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Five Pillars of Islam

The religion of Islam consists of faith (al iman) and practice (al din). The Five Pillars of Islam is the term given to the five most fundamental obligations of a Muslim under Sharia law, and which devout Muslims will perform faithfully, believing them to be essential to pleasing Allah.

In summary the practices are:

  1. The acknowledgement of God (Shahadah[?])
  2. The ritual prayers (Salat[?] or Salah[?])

  1. The paying of ritual alms (Zakat or Zakah)
  2. The fast during Ramadan (Saum or Siyam)
  3. The pilgrimage to Mecca (Hajj or Haj)

Some Muslims, mainly belonging to the sect of the Khawarij[?], hold that there is a sixth pillar of Islam, Jihad, meaning Holy War or Inner Struggle. This is disputed.

Table of contents

1. The first pillar is the acknowledgement of God (Allah)

According to the Qur'an, "There is no deity worthy of worship[?] except God, and Muhammad is His messenger." This declaration of faith is called the shahadah, a simple formula which all of the faithful Muslims pronounce daily. Intrinsic in this action is the acknowledgement of Muhammad, as "Muhammad is not the father of any of your men, but he is the Messenger of God and the Seal of the Prophets. And God has full knowledge of all things." [Qur'an: Surah al-Ahzab 33:40].

2. The second pillar is the Salah, or regular prayer

Muslims are expected to perform ritual prayers at least five times a day :

  • In the morning (al fajr)
  • At midday (ad dh hur)
  • midway between midday and sunset (al 'asr)
  • At sunset (al maghrib)
  • one hour after sunset (al 'isha)

Although it is preferable for men to pray together in a mosque, there is no strict requirement to do so, and a Muslim may pray almost anywhere, such as in a place of work or a school. It is customary for a Muslim to face Mecca during prayer, although this is not a rigid requirement.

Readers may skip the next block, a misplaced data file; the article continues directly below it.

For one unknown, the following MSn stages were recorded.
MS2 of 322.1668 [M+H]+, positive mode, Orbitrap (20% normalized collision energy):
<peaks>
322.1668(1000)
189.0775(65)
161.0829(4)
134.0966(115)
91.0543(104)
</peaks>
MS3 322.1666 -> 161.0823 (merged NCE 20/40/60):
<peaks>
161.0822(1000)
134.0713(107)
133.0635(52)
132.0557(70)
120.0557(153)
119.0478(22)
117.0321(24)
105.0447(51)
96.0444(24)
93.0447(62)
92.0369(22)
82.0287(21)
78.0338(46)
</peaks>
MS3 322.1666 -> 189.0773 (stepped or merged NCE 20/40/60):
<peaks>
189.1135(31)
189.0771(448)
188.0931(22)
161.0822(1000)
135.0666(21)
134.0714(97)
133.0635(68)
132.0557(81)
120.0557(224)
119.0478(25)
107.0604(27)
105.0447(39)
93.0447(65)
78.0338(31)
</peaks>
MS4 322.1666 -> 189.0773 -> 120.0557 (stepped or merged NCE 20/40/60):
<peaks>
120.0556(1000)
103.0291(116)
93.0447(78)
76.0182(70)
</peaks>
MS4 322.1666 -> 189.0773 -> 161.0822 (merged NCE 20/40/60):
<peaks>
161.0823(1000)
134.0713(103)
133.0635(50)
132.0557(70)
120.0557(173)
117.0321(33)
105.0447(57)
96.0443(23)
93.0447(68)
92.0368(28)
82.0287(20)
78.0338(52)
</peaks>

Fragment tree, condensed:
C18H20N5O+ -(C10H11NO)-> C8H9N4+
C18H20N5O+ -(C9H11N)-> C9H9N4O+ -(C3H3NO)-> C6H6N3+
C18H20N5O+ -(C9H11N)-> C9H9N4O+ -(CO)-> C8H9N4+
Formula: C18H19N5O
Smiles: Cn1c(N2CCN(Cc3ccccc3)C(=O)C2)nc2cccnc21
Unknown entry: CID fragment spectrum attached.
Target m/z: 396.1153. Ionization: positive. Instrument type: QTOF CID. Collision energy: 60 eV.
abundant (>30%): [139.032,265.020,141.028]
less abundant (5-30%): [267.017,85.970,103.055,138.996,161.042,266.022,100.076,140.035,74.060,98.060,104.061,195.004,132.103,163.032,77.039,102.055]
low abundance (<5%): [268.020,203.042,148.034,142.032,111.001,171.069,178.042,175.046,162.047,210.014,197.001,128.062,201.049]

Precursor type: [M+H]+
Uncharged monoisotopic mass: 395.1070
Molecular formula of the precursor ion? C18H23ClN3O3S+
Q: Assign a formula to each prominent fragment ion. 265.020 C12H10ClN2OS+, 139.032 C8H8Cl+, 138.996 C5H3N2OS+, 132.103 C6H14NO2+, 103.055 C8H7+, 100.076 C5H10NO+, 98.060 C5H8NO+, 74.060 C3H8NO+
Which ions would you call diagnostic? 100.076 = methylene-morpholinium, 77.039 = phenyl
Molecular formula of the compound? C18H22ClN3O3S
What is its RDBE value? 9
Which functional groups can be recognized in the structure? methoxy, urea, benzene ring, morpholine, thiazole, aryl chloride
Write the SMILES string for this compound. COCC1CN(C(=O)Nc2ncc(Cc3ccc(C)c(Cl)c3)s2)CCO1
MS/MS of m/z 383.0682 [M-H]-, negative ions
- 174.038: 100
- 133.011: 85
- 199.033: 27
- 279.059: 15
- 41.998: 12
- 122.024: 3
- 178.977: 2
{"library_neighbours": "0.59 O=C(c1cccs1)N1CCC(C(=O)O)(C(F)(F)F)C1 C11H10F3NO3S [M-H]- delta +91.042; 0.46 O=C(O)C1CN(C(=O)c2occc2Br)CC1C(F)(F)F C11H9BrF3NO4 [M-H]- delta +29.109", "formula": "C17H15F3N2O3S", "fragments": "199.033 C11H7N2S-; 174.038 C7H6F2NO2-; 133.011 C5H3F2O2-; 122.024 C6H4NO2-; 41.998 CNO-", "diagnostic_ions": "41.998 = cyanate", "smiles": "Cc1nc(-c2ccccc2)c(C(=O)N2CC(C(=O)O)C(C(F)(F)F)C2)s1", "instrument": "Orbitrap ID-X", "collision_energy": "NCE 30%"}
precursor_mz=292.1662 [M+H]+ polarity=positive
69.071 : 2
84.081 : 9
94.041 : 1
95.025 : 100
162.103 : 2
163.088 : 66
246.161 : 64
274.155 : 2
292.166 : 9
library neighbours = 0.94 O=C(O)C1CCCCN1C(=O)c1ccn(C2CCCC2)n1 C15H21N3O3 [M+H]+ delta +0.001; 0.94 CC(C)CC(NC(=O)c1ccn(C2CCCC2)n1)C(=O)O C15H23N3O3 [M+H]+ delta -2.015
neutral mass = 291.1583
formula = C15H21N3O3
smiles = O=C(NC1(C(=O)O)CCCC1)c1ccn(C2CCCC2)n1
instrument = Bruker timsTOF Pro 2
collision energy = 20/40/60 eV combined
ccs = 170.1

Before prayer, a ceremonial cleansing with water (or alternatively, with sand) is usually performed. If the cleansing was done using water, the Muslim is considered to have wudu, which means that he or she has cleansed him or herself from the physical manifestations of sin in a lasting fashion that extends between prayers. In other words, unless the Muslim does something to remove this cleanliness, the cleansing would not need to be repeated before the next prayer. When sand is used, the cleansing is only temporary and regardless of whether or not the Muslim commits any physical acts of uncleanliness he or she will need to undergo the ceremonial cleansing immediately before the next prayer.

The prayers must be performed in the Arabic language (even if the person neither speaks nor understands Arabic; the prayers are to be recited by heart), and include praises to Allah, the shahada, a plea for forgiveness and various blessings, Chapter one (al Fatihah) and one or more other parts of the Koran (by heart) and an optional prayer of one's own. The entire session includes standing upright, bowing down, kneeling and prostrating oneself. The session ends with looking right and left to say "Peace be unto you, and on you be peace" in Arabic to both of the angels that Muslims believe sit on both shoulders (the angel on the right is said to record the person's good deeds and the one on the left is said to record the person's bad deeds).

3. The third pillar is Zakat or the paying of ritual alms